Asia's Banks: Good News From the Front

Moody’s has changed the industry outlooks of the following banking systems from negative to stable: Australia, China, Hong Kong, Indonesia, India, Korea, Malaysia, New Zealand, the Philippines, Singapore, Taiwan, and Thailand.

The industry outlooks of the banking systems in Cambodia, Japan, Mongolia and Vietnam remain negative.
Outlooks for industries represent our view on the likely future direction of credit conditions in those industries. They do not represent our projections of rating upgrades versus downgrades.
Three factors underpin the generally better outlook across most of Asia’s banking systems.
  • Improving local economic prospects and stabilizing global conditions
  • Improving access to international debt and money markets
  • Banks are still adequately resilient to cope with remaining macro and micro-economic risks, having suffered only limited damage during the past 30 months of the financial crisis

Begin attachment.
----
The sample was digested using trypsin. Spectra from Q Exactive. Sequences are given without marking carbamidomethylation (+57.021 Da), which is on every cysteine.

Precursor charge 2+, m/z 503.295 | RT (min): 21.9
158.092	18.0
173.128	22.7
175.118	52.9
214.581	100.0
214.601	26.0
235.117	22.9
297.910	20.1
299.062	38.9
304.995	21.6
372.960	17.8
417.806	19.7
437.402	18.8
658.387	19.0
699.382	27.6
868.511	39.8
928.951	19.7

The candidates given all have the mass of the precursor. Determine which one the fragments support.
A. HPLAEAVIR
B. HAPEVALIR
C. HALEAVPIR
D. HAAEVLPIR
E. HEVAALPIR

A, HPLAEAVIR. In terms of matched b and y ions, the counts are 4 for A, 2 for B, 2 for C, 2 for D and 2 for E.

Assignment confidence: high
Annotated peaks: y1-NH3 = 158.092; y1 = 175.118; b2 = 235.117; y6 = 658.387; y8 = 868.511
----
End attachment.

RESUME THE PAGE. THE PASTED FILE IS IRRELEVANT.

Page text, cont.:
Those banking systems which continue to carry negative industry outlooks, are also exhibiting some signs of stability, but remain more vulnerable to shocks. Typically these systems were weaker going into the crisis, may have suffered more during the crisis and/or operate in economies experiencing slower recoveries.
Underlying these generally improved outlooks is Moody’s opinion1 that the most likely scenario is that the global recovery will be a sluggish one characterized by growth returning to trend growth rates. Nevertheless, we expect that NPLs will remain above normal throughout much of the region for at least the next 12-18 months. The road to recovery will not be without bumps.
Banking Industry Outlook - Stable
We have changed the Australian banking system outlook to stable as industry conditions are stabilising on the back of an economic outlook that is far more favourable than predicted only six months ago.
Strong demand for commodities from China and an effective government stimulus programme have been important drivers of this outcome. Australia avoided recession in 2009 and the consensus GDP growth outlook for 2010 is in the order of 2.5% to 3.0%. Unemployment is still well contained - at 5.7% in November 2009 - and looks like it has peaked well below the 8.5% originally forecast by the government in mid 2009.